Boston Mayor Michelle Wu Commends Honorees at the Afro-Caribbean Black History Gala & Awards

Mayor Michelle Wu
Mayor Michelle Wu

[BOSTON] – Several community stalwarts were honored at the Fifth Annual Afro-Caribbean Black History Gala & Awards put on by the Authentic Caribbean Foundation (ACF) in Boston. Among the attendees were Boston’s Mayor Michelle Wu and several other city and state representatives.

Mayor Wu expressed her delight in joining the Pan-Caribbean community in celebrating Black History month and congratulated the Authentic Caribbean Foundation and its founder Andrew Sharpe for their advocacy on behalf of the Caribbean community. In paying homage to the rich stories, culture, and traditions of the community, “that all of us will continue to chart together,” Mayor Wu highlighted Caribbean thinker and author Audre Lorde, who said, “Without community, there is no liberation, no future.” And the Mayor acknowledged the contributions of Pan-Caribbeans “whom Boston is lucky to have.”

Dr. Geraldene Gabeau founder the Immigrant Family Services Institute
Dr. Geraldene Gabeau founder the Immigrant Family Services Institute


The honorees were drawn from a cross-section of the community and represent a variety of interests.

  • Beulah Providence, from the Commonwealth of Dominica, came to Boston as a housekeeper; she formed the Caribbean Association of Boston, a not-for-profit that provides home aide services for those most in need
  • Dr. Geraldene Gabeau, Haitian-American, founded the Immigrant Family Services Institute over 20 years ago. IFSI focuses on women’s and children’s health and is collaborating with other services to stem what is seen as “brain waste” among immigrants.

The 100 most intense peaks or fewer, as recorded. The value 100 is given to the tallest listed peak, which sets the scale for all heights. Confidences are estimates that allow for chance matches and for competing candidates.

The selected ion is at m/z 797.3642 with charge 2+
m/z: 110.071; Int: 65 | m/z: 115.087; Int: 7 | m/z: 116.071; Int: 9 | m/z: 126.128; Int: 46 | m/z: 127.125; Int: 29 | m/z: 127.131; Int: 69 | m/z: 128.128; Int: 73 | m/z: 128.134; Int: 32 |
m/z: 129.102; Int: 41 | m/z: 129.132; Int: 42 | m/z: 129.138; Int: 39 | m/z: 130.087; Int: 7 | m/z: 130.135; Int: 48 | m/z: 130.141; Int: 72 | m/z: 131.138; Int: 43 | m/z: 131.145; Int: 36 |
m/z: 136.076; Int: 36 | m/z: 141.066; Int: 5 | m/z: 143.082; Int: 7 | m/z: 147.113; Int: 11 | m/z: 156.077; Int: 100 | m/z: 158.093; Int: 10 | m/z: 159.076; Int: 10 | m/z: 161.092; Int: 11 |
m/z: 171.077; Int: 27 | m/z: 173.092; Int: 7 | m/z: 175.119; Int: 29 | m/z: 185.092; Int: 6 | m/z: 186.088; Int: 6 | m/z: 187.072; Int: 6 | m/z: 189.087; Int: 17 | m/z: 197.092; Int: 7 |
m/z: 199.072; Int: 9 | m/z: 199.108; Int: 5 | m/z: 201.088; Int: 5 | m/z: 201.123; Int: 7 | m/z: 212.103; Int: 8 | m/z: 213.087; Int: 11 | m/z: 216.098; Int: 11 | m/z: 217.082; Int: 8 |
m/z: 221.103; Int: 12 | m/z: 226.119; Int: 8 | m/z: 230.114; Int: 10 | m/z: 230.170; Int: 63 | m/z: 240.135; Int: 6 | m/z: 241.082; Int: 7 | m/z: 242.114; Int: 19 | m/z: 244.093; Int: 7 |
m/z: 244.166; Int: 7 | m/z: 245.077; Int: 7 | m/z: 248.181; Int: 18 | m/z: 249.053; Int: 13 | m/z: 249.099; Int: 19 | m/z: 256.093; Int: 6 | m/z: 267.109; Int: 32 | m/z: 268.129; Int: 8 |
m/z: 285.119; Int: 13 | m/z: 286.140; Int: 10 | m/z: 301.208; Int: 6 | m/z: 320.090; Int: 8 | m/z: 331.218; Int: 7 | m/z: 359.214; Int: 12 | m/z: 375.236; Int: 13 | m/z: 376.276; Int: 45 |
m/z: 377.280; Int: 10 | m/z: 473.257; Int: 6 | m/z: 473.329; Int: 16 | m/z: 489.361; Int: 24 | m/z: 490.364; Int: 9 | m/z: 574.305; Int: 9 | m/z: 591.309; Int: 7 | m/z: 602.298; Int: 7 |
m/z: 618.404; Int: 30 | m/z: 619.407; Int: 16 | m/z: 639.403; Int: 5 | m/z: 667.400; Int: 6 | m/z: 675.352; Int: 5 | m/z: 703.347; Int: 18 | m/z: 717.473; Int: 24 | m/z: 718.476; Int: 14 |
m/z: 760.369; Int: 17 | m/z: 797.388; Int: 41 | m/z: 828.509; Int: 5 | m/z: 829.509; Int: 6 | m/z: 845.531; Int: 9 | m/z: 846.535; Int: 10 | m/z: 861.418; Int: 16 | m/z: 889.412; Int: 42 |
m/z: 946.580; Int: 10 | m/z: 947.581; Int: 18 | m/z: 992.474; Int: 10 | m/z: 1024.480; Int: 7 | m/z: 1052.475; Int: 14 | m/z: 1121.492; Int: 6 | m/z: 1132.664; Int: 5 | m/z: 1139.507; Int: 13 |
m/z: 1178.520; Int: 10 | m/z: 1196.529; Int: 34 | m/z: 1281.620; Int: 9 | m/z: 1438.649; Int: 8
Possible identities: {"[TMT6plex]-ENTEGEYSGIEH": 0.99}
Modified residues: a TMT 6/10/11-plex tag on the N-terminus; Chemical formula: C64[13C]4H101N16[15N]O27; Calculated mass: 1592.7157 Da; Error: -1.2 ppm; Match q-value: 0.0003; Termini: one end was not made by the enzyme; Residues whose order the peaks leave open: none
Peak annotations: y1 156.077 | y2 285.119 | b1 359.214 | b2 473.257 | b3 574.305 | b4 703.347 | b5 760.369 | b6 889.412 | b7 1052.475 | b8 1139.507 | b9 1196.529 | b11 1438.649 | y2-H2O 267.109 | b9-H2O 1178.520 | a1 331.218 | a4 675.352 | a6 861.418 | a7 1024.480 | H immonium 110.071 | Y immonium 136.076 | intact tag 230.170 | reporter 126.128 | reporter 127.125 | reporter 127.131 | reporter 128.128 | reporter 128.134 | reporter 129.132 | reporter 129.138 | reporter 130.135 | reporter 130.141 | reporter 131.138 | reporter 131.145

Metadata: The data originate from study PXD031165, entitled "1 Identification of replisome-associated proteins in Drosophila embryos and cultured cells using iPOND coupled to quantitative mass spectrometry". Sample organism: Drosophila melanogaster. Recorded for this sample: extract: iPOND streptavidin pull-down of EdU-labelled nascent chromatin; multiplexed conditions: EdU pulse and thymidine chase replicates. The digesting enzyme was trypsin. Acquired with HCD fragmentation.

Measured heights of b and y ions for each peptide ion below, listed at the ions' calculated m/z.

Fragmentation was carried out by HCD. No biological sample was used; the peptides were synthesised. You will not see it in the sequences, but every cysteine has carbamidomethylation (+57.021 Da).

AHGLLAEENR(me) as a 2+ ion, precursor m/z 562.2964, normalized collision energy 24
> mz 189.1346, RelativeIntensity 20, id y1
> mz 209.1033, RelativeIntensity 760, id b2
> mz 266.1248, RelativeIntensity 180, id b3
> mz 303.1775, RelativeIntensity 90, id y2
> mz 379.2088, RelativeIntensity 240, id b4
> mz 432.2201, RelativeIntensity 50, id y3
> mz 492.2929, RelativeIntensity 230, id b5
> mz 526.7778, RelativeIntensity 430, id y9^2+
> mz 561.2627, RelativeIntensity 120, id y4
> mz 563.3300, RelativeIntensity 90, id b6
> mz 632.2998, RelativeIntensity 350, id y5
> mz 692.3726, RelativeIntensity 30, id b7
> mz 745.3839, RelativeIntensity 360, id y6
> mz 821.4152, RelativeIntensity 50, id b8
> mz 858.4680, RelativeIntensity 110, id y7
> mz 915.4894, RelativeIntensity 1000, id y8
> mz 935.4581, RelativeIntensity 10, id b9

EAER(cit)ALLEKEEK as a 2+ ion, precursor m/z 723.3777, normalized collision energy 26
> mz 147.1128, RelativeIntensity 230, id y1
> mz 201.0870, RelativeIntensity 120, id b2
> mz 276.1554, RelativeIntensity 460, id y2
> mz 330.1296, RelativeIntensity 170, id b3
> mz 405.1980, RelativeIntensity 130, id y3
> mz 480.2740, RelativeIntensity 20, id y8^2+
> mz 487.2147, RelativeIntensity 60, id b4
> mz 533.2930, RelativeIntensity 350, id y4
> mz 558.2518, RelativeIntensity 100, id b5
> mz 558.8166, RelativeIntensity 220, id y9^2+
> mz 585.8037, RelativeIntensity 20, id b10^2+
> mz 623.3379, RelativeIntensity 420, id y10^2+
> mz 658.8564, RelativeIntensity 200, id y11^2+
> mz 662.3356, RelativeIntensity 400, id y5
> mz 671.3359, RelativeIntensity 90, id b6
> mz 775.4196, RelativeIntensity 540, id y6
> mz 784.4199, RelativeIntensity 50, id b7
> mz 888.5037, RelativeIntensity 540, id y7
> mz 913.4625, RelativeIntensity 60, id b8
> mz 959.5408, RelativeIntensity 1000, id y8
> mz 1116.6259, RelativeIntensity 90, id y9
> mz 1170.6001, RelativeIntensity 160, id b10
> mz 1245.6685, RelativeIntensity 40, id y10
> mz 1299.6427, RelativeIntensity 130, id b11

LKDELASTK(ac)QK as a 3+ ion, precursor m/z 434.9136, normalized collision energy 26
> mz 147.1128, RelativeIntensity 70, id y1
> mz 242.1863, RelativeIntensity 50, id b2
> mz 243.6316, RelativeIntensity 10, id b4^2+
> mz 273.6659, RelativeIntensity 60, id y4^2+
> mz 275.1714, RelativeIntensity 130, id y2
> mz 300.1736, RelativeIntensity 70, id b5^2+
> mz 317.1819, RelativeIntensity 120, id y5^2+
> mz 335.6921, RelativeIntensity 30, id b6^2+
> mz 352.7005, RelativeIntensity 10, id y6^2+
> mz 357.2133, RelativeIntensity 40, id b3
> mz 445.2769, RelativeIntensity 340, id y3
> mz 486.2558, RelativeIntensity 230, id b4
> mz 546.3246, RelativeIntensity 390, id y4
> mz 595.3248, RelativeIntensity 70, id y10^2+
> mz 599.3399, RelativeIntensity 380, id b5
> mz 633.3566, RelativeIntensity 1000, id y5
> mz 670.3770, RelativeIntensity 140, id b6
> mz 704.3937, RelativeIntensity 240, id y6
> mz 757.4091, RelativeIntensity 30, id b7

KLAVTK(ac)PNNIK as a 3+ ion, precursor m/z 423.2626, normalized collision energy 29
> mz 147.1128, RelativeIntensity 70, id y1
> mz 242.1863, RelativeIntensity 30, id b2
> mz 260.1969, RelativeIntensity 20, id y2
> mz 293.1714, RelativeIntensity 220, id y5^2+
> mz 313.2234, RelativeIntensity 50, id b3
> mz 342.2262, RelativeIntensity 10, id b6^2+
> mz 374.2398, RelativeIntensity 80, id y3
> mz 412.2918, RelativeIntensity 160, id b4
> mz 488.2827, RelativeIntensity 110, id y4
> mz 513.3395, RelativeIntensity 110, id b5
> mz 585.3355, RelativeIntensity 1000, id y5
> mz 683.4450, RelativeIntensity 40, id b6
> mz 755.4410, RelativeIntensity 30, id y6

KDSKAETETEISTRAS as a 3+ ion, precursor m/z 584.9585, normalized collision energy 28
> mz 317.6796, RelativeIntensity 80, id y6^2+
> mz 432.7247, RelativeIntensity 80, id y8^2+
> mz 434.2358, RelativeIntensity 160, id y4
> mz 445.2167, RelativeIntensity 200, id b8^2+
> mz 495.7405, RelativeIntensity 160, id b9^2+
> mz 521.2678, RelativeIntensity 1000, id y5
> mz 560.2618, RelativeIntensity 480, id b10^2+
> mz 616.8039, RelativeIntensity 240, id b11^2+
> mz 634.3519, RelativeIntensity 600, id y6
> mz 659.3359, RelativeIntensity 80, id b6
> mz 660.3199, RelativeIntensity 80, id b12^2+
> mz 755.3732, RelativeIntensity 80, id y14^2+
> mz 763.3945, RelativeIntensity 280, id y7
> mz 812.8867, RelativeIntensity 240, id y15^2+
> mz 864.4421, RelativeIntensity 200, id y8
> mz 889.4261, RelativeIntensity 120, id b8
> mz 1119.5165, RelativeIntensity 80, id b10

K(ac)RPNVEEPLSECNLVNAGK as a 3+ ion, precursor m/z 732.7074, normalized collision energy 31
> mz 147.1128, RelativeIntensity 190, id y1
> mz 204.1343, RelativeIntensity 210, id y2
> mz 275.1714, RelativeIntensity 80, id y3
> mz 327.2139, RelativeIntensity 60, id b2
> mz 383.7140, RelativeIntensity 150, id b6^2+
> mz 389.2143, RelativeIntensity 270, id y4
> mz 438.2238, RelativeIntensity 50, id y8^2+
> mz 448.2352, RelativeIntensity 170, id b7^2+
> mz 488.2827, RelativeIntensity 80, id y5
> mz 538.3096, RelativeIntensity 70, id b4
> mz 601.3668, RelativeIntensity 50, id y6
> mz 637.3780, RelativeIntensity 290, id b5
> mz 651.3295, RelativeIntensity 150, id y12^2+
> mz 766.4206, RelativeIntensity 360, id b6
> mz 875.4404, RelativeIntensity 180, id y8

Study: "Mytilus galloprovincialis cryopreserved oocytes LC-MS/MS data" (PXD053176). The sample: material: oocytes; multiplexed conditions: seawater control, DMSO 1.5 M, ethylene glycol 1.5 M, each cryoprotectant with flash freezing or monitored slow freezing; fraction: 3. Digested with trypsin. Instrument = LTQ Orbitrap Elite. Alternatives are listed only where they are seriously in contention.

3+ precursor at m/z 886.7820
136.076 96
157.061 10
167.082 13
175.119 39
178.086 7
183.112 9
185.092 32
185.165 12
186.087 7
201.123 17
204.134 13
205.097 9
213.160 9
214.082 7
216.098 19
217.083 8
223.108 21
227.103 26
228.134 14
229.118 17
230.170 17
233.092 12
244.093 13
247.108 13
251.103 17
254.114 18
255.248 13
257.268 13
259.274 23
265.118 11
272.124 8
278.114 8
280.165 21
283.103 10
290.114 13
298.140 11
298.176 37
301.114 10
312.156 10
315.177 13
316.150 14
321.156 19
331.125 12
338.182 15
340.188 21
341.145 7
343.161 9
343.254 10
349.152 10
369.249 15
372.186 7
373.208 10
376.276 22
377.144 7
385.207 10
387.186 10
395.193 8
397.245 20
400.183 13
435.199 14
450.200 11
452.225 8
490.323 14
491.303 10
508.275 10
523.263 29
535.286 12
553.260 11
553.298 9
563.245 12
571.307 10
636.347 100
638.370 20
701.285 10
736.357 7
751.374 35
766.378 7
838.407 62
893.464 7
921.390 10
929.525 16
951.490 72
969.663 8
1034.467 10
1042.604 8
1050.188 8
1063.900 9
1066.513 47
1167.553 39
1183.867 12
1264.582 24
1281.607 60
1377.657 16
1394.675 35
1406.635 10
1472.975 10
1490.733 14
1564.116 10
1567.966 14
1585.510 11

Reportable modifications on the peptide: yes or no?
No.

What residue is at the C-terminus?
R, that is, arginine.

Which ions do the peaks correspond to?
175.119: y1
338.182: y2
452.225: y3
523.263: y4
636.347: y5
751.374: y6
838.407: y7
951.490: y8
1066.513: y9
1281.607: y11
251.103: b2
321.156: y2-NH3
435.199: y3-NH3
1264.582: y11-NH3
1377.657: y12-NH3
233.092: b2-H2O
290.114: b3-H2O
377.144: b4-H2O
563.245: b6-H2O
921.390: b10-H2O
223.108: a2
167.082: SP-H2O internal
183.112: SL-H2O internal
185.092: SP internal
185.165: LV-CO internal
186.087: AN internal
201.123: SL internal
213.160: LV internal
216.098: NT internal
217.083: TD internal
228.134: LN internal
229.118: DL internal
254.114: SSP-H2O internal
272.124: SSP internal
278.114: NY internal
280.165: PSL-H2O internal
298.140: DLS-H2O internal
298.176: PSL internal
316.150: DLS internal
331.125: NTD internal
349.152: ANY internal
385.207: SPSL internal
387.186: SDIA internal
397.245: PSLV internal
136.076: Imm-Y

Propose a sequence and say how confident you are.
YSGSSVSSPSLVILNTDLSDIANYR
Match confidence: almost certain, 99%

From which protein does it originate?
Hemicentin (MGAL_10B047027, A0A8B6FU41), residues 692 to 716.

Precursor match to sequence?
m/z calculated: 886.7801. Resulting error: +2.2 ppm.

• Maurice Lindsay, of the Lindsay Entertainment Network, was the first to introduce Caribbean music on radio in Western Massachusetts in 1980. His show Caribbean Culture has been on air for over 40 years.
  • Garfield Wint founded Tropics Food Market after moving to Boston with his family. Today the company is a staple in the community for Caribbean produce.
  • CleMarcus James, who hails from St. Lucia, is a journalist, radio host, and television producer. He founded the S.T.E.M. Air Traffic Control (ATC) center in Roxbury, where students can learn about careers in the aviation industry, participate in flight labs, and learn to fly a CESNA 172 Skyhawk using advanced simulation technology.
  • Restauranteur, Trinidadian-American Hanif Abrahim manages Ali’s Roti Restaurant, bringing the much-loved cuisine of the twin-island to the people of Boston.
  • Arleen Thomas-Campbell, a Jamaican immigrant, started Country Kitchen Restaurant after a career in corporate America. It’s been 17 years of making friends and regaling her community with the ever-popular Jamaican menu.

Also acknowledged for impactful community work were Randolph Town Councilor Natacha Clerger. Additionally, Boston City Councilor At-Large Julia Mejia; Regina Snowden and Partners for Youth with Disabilities. Plus, Arnetta and Carl Baty, Rounding the Bases; and Miranda Alexander, Caribbean Community in Philadelphia. The ACF handed out certificates of appreciation to its volunteers.

The event was supported by Cargo Ventures, the Digital Federal Credit Union, Owl Labs, and the Jamaica Diaspora Northeast United States Council.


South Florida Caribbean News

The Team provides news and information for the Caribbean-American community in South Florida and beyond.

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